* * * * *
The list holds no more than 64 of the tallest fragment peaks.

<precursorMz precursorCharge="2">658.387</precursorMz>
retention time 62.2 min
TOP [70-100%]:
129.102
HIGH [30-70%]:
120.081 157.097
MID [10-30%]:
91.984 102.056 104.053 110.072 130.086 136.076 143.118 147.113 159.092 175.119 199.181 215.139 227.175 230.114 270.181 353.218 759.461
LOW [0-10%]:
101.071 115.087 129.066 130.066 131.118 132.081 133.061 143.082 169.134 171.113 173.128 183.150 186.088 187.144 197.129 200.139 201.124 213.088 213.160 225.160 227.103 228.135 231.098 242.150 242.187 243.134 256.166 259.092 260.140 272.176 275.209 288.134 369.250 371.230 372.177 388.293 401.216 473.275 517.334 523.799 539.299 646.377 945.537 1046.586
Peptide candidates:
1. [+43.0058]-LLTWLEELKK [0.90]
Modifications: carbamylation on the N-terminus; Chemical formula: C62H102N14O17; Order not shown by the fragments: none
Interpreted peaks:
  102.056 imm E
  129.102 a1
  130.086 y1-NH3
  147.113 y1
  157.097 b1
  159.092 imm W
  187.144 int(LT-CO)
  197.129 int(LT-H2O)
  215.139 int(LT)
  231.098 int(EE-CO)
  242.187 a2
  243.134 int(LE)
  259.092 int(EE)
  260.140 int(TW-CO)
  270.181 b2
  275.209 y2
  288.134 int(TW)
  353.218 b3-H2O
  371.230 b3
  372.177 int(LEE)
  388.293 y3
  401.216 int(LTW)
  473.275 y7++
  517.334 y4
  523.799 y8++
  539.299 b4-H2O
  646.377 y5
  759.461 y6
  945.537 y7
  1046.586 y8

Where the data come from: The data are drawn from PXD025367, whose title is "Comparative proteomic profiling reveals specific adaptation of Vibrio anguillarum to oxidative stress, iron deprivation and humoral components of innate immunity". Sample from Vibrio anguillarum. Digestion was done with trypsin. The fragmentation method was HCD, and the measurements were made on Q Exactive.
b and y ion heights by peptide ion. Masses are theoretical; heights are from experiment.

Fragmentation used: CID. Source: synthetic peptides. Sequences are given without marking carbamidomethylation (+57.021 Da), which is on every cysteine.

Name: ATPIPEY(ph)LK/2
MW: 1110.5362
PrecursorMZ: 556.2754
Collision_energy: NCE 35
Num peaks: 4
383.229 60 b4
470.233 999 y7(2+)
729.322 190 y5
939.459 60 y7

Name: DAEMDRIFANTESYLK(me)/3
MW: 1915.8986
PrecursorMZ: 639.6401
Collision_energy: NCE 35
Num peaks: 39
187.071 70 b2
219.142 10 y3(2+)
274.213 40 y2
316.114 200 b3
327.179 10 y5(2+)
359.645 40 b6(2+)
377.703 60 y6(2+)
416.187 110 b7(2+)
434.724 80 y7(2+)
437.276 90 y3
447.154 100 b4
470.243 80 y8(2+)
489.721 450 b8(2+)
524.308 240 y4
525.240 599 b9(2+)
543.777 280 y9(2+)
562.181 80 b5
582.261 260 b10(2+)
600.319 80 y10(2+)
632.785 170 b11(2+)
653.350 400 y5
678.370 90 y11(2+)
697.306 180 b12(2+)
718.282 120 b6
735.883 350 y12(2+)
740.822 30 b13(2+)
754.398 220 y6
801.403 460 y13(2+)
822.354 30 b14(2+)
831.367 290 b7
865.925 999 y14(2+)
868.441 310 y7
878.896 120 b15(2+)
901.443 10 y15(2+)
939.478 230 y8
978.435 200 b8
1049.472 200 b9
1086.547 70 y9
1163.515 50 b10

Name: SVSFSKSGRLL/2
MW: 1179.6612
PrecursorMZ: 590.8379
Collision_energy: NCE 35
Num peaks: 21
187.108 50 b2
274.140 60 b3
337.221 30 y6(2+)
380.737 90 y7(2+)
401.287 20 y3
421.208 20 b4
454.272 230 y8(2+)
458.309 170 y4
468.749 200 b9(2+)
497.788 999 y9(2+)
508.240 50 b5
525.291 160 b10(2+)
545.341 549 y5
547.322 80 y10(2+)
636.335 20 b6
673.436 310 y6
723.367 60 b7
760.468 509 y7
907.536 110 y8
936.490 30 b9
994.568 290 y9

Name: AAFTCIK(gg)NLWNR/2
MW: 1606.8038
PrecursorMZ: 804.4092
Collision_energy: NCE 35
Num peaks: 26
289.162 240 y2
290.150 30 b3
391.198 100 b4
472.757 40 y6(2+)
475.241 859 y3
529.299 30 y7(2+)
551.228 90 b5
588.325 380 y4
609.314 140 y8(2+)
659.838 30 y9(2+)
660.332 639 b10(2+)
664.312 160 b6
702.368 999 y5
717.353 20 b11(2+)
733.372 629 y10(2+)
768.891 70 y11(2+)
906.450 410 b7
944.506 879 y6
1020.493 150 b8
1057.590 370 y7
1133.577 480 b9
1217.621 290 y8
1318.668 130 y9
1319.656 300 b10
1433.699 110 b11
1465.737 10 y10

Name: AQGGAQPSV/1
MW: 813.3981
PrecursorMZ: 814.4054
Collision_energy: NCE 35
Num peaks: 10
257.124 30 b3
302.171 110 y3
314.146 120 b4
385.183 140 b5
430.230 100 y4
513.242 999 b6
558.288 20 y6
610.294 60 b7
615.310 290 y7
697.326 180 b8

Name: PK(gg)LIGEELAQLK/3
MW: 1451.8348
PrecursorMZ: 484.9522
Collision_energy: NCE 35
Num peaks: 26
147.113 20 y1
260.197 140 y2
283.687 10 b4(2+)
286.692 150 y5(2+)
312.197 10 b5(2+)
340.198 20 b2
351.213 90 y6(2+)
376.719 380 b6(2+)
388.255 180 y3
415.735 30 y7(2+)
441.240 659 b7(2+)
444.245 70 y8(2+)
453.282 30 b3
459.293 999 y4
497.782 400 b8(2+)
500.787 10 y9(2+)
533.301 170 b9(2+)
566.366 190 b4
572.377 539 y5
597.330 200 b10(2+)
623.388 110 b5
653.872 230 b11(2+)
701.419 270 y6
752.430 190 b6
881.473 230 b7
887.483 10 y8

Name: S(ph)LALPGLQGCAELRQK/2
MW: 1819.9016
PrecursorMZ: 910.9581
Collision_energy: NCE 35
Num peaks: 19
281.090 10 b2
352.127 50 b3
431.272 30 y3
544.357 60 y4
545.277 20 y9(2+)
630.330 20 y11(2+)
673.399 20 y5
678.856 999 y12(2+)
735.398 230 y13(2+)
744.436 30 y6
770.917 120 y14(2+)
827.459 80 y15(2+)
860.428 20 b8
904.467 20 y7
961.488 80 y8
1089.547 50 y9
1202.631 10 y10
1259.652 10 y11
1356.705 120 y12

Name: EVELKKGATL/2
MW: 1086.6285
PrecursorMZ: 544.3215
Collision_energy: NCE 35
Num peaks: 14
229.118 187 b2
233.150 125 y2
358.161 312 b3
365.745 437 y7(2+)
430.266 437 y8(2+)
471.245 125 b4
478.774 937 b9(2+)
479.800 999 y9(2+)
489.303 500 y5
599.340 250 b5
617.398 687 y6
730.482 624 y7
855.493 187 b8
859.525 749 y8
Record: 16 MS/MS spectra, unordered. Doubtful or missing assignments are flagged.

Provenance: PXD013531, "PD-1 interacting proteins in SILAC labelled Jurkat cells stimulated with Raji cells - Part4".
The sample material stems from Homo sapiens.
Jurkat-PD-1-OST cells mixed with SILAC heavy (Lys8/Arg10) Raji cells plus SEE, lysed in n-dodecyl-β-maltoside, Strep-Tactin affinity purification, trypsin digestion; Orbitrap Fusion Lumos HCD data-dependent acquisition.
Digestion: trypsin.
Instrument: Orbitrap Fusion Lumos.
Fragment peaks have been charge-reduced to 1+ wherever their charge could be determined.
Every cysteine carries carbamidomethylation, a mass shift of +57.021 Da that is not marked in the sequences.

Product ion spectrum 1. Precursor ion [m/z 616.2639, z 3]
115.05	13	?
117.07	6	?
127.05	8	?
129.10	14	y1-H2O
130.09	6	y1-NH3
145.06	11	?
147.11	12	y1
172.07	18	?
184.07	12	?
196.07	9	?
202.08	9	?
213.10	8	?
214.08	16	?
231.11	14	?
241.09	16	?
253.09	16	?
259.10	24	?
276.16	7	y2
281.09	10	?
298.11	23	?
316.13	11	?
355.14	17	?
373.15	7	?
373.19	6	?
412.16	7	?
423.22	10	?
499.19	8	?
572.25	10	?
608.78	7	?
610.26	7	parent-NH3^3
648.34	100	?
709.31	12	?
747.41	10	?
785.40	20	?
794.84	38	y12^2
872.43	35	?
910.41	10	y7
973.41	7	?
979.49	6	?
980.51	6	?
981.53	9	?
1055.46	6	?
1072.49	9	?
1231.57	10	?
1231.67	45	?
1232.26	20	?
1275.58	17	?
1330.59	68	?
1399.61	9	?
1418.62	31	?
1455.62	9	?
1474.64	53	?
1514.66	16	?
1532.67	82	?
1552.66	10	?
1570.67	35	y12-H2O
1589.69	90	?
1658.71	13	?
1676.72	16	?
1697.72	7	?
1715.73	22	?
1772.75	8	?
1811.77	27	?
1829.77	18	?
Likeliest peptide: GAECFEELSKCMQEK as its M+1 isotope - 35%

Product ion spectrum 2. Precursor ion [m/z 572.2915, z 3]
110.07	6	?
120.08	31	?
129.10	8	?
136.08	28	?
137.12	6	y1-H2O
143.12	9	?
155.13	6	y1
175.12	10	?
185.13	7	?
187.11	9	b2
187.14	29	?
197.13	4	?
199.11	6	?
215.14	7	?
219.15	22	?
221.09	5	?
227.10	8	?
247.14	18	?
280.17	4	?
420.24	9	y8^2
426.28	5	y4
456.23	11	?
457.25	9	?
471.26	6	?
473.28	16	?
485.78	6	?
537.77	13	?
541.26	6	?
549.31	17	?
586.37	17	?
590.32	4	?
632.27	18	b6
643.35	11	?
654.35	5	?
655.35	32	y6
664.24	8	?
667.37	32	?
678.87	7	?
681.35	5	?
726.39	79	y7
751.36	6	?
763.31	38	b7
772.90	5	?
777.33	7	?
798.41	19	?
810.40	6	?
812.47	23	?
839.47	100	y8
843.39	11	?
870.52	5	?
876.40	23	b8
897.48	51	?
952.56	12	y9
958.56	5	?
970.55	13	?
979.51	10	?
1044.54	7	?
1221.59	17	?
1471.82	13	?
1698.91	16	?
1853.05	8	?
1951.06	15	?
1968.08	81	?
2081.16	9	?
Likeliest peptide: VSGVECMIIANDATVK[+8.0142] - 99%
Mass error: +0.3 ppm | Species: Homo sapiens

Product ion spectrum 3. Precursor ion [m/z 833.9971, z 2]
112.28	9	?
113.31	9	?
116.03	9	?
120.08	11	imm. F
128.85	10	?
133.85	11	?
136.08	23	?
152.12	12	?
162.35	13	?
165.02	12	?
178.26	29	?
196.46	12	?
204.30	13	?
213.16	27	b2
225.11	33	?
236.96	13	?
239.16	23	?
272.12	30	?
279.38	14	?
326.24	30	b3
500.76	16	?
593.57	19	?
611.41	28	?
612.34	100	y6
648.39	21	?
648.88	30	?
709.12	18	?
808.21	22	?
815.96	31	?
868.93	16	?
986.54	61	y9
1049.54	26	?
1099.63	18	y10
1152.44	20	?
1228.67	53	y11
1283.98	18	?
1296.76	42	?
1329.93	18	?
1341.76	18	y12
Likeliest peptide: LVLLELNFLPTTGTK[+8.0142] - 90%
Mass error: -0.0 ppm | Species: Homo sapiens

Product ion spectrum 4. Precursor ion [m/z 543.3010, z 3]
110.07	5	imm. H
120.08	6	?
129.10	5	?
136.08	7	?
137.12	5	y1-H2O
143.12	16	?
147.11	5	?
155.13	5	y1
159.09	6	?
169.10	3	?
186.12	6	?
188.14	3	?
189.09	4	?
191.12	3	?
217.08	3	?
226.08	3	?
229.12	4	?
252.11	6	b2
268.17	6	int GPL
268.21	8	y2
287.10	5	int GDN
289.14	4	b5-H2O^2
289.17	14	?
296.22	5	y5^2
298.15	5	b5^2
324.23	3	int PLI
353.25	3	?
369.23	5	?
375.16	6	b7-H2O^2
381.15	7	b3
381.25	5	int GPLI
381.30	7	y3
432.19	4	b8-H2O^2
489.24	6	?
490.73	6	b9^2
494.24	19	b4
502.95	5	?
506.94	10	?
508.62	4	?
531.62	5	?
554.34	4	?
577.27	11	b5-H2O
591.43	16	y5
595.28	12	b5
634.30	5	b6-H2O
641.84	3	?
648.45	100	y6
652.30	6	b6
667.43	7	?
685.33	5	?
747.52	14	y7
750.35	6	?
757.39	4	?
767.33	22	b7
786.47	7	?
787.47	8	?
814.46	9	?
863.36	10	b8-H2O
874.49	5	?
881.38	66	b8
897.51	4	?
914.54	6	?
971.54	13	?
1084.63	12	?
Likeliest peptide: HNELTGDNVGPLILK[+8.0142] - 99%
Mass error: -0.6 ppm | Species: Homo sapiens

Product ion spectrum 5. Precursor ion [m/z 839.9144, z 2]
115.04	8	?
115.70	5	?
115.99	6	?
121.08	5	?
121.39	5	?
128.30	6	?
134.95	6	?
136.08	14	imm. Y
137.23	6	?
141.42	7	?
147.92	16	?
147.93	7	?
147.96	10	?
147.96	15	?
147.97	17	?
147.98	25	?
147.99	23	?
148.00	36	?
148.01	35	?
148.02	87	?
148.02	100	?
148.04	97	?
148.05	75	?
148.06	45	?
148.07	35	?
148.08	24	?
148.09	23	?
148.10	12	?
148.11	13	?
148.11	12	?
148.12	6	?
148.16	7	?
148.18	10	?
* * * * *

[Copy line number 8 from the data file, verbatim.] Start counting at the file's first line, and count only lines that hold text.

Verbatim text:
MID [10-30%]: